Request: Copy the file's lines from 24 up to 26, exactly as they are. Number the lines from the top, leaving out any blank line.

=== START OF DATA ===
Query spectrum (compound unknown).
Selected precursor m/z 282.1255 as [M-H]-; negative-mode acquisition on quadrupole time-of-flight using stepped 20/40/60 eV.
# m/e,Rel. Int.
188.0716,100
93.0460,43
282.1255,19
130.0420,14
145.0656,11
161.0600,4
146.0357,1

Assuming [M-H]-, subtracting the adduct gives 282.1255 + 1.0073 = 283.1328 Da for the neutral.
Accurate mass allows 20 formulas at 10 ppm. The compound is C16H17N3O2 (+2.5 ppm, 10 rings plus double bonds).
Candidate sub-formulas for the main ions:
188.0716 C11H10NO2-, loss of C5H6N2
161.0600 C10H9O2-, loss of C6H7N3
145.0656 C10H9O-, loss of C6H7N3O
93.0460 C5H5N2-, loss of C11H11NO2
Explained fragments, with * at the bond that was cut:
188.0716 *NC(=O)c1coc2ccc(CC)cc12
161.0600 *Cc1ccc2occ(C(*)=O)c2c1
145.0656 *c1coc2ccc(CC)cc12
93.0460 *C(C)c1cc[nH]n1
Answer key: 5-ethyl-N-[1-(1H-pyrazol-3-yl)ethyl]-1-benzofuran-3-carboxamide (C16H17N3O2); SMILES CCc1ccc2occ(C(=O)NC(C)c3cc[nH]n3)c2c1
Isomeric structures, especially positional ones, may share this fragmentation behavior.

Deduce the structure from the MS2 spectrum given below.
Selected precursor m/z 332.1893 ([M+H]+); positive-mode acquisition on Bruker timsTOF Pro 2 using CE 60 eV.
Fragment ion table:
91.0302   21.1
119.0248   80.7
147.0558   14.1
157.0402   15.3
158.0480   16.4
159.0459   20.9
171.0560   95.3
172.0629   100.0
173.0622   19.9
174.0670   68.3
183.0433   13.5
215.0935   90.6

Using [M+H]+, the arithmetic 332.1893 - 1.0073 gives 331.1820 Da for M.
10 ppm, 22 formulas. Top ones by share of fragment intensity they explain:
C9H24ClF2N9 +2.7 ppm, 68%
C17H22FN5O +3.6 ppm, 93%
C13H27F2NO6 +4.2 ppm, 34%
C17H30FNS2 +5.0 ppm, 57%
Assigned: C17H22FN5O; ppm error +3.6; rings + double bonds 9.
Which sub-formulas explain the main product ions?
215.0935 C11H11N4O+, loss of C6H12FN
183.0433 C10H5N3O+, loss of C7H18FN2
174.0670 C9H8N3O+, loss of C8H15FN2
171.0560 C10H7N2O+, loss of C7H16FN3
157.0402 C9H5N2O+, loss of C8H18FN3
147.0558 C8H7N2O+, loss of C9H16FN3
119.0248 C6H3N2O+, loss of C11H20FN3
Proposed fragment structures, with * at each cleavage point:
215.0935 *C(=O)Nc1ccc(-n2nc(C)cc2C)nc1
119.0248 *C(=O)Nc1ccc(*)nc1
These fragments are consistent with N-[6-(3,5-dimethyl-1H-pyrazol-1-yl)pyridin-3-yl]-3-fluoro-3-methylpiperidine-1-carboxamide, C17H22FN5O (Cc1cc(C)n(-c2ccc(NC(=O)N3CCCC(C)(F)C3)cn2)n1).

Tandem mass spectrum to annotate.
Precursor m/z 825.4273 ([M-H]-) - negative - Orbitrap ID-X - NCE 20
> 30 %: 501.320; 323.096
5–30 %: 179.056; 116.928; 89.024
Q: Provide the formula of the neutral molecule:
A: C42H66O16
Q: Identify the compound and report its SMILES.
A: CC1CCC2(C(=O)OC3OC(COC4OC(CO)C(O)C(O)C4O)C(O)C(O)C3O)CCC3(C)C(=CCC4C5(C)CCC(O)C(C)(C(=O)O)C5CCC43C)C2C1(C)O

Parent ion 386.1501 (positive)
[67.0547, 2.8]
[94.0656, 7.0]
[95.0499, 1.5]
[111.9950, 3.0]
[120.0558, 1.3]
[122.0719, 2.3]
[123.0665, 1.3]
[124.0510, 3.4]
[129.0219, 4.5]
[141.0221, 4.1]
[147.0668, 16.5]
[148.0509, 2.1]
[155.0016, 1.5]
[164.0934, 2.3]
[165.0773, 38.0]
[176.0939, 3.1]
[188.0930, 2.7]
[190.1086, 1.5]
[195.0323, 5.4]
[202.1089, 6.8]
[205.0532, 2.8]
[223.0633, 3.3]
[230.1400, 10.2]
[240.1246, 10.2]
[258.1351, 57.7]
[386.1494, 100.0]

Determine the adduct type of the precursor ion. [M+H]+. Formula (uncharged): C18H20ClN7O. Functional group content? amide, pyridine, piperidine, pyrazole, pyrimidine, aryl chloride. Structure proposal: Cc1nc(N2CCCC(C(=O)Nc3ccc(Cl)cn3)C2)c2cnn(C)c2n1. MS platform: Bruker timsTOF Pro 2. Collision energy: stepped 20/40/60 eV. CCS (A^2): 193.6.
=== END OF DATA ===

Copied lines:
Isomeric structures, especially positional ones, may share this fragmentation behavior.

Deduce the structure from the MS2 spectrum given below.
Selected precursor m/z 332.1893 ([M+H]+); positive-mode acquisition on Bruker timsTOF Pro 2 using CE 60 eV.